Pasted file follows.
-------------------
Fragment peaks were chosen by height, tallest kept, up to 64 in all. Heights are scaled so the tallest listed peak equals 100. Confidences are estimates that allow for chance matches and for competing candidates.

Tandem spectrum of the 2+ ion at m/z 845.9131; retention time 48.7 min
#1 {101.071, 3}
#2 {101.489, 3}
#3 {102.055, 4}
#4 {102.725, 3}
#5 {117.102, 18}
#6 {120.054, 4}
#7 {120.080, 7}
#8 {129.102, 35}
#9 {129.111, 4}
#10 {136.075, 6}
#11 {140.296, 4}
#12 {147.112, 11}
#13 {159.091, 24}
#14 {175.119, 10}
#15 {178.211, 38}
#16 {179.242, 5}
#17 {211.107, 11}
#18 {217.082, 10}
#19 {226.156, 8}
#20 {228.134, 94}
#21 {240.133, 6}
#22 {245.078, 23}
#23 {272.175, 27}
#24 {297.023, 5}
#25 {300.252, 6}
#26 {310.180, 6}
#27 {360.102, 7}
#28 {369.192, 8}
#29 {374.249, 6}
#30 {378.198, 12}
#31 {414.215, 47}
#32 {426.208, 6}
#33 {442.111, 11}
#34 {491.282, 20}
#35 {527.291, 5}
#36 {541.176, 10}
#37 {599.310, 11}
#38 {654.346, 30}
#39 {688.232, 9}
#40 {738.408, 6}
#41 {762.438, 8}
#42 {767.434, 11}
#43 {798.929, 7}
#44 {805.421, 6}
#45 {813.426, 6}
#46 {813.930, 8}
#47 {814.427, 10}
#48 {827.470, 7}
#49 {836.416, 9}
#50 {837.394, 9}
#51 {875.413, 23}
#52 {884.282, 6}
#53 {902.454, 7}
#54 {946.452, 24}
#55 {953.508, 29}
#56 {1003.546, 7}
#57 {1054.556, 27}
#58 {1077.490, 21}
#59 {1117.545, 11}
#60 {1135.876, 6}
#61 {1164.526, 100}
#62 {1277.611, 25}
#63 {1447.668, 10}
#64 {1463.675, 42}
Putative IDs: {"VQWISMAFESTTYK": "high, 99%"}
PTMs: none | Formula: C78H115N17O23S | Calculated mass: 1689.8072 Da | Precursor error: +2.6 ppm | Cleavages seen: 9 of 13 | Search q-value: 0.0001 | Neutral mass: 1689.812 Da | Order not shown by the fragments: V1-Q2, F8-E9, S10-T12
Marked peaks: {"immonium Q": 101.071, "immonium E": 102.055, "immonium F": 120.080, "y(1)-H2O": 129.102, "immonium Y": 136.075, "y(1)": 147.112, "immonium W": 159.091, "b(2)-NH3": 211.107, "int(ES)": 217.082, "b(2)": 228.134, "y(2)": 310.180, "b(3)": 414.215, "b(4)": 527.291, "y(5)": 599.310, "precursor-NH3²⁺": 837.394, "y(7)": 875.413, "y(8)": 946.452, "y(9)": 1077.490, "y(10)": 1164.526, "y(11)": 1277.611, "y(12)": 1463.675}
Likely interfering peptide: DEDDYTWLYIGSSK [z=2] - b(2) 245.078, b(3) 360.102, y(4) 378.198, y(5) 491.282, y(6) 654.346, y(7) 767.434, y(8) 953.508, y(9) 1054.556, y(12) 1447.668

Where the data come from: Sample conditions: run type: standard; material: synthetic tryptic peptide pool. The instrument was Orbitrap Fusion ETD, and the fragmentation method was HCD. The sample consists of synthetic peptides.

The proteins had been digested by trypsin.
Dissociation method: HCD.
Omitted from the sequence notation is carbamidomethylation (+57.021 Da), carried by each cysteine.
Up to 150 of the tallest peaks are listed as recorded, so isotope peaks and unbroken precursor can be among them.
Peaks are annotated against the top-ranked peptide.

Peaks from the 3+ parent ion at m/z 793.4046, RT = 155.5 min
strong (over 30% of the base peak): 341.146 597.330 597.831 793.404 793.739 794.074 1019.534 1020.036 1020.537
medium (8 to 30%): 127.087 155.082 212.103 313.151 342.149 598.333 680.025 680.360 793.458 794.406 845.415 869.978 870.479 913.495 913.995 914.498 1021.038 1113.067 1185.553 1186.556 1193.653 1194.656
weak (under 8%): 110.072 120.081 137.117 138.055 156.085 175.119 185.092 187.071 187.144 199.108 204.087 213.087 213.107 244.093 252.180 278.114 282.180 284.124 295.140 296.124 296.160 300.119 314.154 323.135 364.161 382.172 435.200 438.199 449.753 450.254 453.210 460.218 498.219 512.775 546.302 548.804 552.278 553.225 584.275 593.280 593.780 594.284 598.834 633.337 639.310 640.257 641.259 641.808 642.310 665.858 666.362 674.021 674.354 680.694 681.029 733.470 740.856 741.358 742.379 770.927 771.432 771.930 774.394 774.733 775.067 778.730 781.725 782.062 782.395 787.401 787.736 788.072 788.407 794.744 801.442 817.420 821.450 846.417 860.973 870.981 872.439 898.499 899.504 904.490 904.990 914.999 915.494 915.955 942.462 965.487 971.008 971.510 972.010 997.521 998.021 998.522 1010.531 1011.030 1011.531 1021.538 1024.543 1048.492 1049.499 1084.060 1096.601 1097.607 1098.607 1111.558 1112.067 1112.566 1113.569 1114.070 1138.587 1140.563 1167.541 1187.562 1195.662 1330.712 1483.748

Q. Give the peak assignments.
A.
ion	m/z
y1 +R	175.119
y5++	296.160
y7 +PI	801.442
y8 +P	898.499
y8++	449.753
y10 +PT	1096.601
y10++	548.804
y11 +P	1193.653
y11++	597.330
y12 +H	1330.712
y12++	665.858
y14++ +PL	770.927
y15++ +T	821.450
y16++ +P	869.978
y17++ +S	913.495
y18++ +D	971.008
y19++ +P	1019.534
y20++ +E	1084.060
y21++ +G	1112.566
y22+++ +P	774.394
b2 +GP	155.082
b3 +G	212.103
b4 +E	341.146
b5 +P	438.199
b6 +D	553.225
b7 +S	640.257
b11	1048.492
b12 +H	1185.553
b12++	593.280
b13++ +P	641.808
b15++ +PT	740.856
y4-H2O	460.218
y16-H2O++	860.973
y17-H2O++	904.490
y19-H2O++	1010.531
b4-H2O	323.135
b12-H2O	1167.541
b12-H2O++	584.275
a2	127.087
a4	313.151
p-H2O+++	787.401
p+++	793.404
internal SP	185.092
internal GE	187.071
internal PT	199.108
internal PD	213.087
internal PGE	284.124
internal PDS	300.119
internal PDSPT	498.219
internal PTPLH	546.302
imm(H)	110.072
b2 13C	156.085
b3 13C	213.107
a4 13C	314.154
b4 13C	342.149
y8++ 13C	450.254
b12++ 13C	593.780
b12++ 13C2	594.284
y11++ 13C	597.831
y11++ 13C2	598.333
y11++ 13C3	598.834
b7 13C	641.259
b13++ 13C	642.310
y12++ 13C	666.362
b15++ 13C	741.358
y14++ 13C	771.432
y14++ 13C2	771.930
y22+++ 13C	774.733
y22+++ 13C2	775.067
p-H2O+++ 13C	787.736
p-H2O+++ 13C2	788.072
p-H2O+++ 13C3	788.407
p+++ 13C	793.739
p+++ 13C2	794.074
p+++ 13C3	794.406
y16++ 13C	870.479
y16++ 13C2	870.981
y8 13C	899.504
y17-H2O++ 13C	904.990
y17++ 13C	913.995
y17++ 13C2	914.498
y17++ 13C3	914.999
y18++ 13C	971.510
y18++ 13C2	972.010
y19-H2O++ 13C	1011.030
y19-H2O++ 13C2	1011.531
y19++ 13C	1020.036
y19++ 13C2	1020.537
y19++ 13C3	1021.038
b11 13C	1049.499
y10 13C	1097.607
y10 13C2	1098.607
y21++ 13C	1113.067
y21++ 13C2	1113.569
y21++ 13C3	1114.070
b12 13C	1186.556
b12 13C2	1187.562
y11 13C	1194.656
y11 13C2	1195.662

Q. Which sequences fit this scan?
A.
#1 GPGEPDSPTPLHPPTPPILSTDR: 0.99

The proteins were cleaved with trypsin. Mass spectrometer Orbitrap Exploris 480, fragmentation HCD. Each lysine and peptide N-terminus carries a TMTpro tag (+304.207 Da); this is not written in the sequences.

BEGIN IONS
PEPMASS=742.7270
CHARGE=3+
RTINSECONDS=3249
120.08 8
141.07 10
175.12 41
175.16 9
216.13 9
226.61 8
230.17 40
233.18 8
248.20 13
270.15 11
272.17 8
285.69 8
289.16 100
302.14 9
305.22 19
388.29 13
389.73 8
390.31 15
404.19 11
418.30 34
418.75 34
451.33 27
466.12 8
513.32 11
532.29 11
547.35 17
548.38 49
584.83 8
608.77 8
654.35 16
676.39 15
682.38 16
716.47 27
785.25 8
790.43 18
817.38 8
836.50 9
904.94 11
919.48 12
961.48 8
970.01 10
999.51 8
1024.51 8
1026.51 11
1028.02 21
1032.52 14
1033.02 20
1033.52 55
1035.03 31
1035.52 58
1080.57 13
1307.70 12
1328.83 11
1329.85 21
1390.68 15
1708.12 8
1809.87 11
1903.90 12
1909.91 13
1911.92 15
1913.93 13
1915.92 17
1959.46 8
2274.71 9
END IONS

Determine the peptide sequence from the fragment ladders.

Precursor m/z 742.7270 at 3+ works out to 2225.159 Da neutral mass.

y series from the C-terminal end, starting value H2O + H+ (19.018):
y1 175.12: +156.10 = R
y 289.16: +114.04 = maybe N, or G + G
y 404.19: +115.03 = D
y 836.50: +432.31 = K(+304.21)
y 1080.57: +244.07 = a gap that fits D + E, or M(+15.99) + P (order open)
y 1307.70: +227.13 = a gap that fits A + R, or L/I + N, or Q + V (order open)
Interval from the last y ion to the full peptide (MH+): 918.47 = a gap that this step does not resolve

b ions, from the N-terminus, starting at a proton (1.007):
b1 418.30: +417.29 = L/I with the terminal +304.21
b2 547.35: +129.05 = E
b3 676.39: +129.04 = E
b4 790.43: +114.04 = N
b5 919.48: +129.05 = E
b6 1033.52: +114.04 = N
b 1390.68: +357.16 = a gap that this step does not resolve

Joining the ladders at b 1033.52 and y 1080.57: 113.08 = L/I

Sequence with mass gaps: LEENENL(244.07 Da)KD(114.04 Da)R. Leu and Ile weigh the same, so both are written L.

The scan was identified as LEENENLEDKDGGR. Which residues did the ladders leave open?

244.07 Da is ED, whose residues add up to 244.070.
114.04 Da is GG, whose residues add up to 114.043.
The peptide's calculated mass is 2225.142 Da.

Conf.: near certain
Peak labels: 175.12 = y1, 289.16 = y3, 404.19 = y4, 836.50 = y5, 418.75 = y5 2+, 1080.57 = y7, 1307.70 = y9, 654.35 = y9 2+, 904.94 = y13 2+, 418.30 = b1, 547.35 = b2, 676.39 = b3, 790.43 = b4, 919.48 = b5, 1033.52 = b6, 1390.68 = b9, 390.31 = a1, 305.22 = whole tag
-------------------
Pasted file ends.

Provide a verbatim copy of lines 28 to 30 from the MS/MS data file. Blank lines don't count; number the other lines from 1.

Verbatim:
#26 {310.180, 6}
#27 {360.102, 7}
#28 {369.192, 8}